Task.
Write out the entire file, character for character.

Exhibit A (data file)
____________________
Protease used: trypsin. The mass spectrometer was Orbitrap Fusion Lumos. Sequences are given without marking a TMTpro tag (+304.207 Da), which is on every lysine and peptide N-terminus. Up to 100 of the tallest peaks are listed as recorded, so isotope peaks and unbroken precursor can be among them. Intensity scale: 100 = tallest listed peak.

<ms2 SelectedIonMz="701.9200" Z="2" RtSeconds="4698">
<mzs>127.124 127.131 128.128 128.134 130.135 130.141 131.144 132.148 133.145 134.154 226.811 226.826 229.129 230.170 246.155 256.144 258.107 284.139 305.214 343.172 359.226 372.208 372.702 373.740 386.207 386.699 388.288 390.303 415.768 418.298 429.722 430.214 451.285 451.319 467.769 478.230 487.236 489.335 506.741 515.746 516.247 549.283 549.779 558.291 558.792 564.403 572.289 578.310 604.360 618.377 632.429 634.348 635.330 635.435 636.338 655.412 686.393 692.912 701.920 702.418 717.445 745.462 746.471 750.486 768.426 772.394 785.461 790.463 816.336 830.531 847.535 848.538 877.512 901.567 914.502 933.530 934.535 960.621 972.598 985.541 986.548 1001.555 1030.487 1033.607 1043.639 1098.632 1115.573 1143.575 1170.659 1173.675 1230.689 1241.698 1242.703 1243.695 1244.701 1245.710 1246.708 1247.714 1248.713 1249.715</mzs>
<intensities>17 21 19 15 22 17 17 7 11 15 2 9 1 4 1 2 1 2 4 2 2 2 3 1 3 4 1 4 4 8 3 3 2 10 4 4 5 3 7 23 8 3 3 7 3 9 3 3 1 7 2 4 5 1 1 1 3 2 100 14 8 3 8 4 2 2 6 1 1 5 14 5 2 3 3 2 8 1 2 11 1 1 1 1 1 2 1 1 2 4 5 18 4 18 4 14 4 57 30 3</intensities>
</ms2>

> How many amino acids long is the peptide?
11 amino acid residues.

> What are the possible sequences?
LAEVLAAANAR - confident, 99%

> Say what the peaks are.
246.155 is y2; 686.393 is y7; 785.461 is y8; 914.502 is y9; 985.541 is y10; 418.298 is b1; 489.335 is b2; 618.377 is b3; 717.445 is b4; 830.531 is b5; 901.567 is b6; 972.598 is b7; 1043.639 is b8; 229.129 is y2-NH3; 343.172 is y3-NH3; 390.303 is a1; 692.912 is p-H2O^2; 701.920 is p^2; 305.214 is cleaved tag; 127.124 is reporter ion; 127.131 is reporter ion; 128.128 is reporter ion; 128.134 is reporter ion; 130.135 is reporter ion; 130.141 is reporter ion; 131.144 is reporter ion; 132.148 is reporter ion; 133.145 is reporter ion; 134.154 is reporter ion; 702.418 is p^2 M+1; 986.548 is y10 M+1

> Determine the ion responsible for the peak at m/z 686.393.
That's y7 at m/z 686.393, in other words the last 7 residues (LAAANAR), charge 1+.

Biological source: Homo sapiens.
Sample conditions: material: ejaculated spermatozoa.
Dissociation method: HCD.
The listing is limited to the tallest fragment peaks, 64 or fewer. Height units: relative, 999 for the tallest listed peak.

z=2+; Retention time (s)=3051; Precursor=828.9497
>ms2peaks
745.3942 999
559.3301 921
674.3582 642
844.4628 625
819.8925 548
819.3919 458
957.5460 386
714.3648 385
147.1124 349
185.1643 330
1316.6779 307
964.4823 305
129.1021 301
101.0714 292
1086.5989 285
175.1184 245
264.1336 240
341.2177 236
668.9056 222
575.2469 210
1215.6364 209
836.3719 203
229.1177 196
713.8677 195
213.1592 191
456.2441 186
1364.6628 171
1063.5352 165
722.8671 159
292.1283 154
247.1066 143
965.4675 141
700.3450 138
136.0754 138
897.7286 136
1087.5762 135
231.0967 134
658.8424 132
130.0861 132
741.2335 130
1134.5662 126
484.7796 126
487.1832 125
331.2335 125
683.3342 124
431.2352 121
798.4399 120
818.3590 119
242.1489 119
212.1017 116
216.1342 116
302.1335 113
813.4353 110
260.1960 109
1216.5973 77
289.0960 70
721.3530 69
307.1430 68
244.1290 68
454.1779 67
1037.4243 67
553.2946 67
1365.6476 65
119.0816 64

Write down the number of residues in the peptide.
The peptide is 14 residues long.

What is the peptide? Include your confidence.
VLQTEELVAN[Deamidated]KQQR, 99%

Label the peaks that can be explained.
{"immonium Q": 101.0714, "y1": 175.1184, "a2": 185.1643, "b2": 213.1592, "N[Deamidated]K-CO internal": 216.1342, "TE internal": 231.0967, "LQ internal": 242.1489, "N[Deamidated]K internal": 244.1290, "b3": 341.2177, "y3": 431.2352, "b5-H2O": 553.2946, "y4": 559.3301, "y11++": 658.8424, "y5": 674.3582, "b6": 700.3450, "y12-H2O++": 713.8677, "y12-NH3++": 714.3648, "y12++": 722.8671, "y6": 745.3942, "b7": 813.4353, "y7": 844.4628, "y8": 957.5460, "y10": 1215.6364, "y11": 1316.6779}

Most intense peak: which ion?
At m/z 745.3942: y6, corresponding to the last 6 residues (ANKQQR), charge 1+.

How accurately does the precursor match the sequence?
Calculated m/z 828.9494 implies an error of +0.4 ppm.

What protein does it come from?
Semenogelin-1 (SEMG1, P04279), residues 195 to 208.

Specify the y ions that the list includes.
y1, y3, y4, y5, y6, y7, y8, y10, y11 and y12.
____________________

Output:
Protease used: trypsin. The mass spectrometer was Orbitrap Fusion Lumos. Sequences are given without marking a TMTpro tag (+304.207 Da), which is on every lysine and peptide N-terminus. Up to 100 of the tallest peaks are listed as recorded, so isotope peaks and unbroken precursor can be among them. Intensity scale: 100 = tallest listed peak.

<ms2 SelectedIonMz="701.9200" Z="2" RtSeconds="4698">
<mzs>127.124 127.131 128.128 128.134 130.135 130.141 131.144 132.148 133.145 134.154 226.811 226.826 229.129 230.170 246.155 256.144 258.107 284.139 305.214 343.172 359.226 372.208 372.702 373.740 386.207 386.699 388.288 390.303 415.768 418.298 429.722 430.214 451.285 451.319 467.769 478.230 487.236 489.335 506.741 515.746 516.247 549.283 549.779 558.291 558.792 564.403 572.289 578.310 604.360 618.377 632.429 634.348 635.330 635.435 636.338 655.412 686.393 692.912 701.920 702.418 717.445 745.462 746.471 750.486 768.426 772.394 785.461 790.463 816.336 830.531 847.535 848.538 877.512 901.567 914.502 933.530 934.535 960.621 972.598 985.541 986.548 1001.555 1030.487 1033.607 1043.639 1098.632 1115.573 1143.575 1170.659 1173.675 1230.689 1241.698 1242.703 1243.695 1244.701 1245.710 1246.708 1247.714 1248.713 1249.715</mzs>
<intensities>17 21 19 15 22 17 17 7 11 15 2 9 1 4 1 2 1 2 4 2 2 2 3 1 3 4 1 4 4 8 3 3 2 10 4 4 5 3 7 23 8 3 3 7 3 9 3 3 1 7 2 4 5 1 1 1 3 2 100 14 8 3 8 4 2 2 6 1 1 5 14 5 2 3 3 2 8 1 2 11 1 1 1 1 1 2 1 1 2 4 5 18 4 18 4 14 4 57 30 3</intensities>
</ms2>

> How many amino acids long is the peptide?
11 amino acid residues.

> What are the possible sequences?
LAEVLAAANAR - confident, 99%

> Say what the peaks are.
246.155 is y2; 686.393 is y7; 785.461 is y8; 914.502 is y9; 985.541 is y10; 418.298 is b1; 489.335 is b2; 618.377 is b3; 717.445 is b4; 830.531 is b5; 901.567 is b6; 972.598 is b7; 1043.639 is b8; 229.129 is y2-NH3; 343.172 is y3-NH3; 390.303 is a1; 692.912 is p-H2O^2; 701.920 is p^2; 305.214 is cleaved tag; 127.124 is reporter ion; 127.131 is reporter ion; 128.128 is reporter ion; 128.134 is reporter ion; 130.135 is reporter ion; 130.141 is reporter ion; 131.144 is reporter ion; 132.148 is reporter ion; 133.145 is reporter ion; 134.154 is reporter ion; 702.418 is p^2 M+1; 986.548 is y10 M+1

> Determine the ion responsible for the peak at m/z 686.393.
That's y7 at m/z 686.393, in other words the last 7 residues (LAAANAR), charge 1+.

Biological source: Homo sapiens.
Sample conditions: material: ejaculated spermatozoa.
Dissociation method: HCD.
The listing is limited to the tallest fragment peaks, 64 or fewer. Height units: relative, 999 for the tallest listed peak.

z=2+; Retention time (s)=3051; Precursor=828.9497
>ms2peaks
745.3942 999
559.3301 921
674.3582 642
844.4628 625
819.8925 548
819.3919 458
957.5460 386
714.3648 385
147.1124 349
185.1643 330
1316.6779 307
964.4823 305
129.1021 301
101.0714 292
1086.5989 285
175.1184 245
264.1336 240
341.2177 236
668.9056 222
575.2469 210
1215.6364 209
836.3719 203
229.1177 196
713.8677 195
213.1592 191
456.2441 186
1364.6628 171
1063.5352 165
722.8671 159
292.1283 154
247.1066 143
965.4675 141
700.3450 138
136.0754 138
897.7286 136
1087.5762 135
231.0967 134
658.8424 132
130.0861 132
741.2335 130
1134.5662 126
484.7796 126
487.1832 125
331.2335 125
683.3342 124
431.2352 121
798.4399 120
818.3590 119
242.1489 119
212.1017 116
216.1342 116
302.1335 113
813.4353 110
260.1960 109
1216.5973 77
289.0960 70
721.3530 69
307.1430 68
244.1290 68
454.1779 67
1037.4243 67
553.2946 67
1365.6476 65
119.0816 64

Write down the number of residues in the peptide.
The peptide is 14 residues long.

What is the peptide? Include your confidence.
VLQTEELVAN[Deamidated]KQQR, 99%

Label the peaks that can be explained.
{"immonium Q": 101.0714, "y1": 175.1184, "a2": 185.1643, "b2": 213.1592, "N[Deamidated]K-CO internal": 216.1342, "TE internal": 231.0967, "LQ internal": 242.1489, "N[Deamidated]K internal": 244.1290, "b3": 341.2177, "y3": 431.2352, "b5-H2O": 553.2946, "y4": 559.3301, "y11++": 658.8424, "y5": 674.3582, "b6": 700.3450, "y12-H2O++": 713.8677, "y12-NH3++": 714.3648, "y12++": 722.8671, "y6": 745.3942, "b7": 813.4353, "y7": 844.4628, "y8": 957.5460, "y10": 1215.6364, "y11": 1316.6779}

Most intense peak: which ion?
At m/z 745.3942: y6, corresponding to the last 6 residues (ANKQQR), charge 1+.

How accurately does the precursor match the sequence?
Calculated m/z 828.9494 implies an error of +0.4 ppm.

What protein does it come from?
Semenogelin-1 (SEMG1, P04279), residues 195 to 208.

Specify the y ions that the list includes.
y1, y3, y4, y5, y6, y7, y8, y10, y11 and y12.